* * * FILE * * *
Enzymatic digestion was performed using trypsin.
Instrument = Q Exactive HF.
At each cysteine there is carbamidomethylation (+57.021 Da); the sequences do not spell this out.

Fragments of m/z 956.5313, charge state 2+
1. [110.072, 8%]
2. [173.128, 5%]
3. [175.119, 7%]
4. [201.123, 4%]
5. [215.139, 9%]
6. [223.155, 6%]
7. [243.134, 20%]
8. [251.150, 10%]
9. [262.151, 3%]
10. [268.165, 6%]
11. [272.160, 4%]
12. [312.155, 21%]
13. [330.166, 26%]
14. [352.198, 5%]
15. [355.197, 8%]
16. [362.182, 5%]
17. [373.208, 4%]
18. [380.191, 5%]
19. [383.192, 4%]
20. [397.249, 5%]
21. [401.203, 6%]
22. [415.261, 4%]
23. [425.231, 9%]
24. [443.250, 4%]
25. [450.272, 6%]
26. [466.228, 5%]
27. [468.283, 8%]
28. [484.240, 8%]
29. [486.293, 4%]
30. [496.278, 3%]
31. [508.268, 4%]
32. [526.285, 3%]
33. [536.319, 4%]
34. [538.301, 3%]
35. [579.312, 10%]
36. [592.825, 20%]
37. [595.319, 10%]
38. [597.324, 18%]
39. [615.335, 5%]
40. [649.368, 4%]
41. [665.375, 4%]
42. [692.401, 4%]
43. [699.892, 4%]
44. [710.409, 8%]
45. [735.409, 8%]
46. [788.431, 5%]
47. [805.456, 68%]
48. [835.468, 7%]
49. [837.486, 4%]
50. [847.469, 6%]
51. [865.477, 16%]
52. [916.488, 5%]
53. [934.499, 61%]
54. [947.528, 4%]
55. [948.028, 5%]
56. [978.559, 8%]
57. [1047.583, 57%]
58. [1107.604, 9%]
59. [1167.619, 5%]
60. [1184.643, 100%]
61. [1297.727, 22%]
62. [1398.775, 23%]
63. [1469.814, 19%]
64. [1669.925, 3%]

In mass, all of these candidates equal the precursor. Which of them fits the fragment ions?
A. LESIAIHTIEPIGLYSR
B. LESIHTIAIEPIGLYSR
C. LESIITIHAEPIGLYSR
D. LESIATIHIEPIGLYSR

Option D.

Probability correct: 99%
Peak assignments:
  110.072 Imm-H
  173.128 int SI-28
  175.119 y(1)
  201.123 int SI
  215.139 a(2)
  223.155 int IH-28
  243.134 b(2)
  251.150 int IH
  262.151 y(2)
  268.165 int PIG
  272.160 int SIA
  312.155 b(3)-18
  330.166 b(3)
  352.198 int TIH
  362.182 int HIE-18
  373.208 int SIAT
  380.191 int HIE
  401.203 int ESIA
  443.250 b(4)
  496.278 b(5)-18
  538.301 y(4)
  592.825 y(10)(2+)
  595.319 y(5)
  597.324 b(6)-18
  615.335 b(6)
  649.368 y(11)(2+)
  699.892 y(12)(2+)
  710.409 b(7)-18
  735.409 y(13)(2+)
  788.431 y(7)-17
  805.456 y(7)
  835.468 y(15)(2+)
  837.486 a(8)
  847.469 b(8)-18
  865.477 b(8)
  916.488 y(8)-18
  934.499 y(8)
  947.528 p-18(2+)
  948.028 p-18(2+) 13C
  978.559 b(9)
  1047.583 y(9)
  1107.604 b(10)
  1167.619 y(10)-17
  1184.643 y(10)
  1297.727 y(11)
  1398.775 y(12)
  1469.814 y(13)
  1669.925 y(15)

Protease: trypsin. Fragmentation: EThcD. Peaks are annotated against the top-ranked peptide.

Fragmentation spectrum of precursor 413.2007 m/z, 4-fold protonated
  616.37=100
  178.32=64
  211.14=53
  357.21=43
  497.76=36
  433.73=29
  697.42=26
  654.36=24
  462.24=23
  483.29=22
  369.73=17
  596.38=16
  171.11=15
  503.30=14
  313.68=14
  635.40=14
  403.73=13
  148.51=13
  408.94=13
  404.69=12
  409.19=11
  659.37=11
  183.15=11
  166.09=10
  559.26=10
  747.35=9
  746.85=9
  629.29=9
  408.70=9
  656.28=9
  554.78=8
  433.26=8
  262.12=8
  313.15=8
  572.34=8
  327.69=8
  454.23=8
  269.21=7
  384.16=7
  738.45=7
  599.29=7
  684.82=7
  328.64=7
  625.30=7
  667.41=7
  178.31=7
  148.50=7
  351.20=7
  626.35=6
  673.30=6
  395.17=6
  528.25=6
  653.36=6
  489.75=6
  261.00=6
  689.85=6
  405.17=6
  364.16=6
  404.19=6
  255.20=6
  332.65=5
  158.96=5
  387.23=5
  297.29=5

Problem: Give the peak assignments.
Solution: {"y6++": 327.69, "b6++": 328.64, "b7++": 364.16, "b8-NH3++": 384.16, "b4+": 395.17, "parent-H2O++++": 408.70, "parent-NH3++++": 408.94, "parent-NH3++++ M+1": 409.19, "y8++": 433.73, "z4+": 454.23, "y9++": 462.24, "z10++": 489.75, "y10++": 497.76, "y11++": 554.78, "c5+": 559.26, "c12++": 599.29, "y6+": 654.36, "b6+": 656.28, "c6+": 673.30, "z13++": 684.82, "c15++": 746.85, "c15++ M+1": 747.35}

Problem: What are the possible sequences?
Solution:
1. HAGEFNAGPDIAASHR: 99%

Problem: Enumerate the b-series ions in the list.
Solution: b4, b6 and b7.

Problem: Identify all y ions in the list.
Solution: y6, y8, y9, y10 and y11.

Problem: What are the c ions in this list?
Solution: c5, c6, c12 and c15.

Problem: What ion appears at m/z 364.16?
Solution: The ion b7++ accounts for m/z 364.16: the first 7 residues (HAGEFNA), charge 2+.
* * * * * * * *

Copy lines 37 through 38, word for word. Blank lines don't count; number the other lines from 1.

33. [536.319, 4%]
34. [538.301, 3%]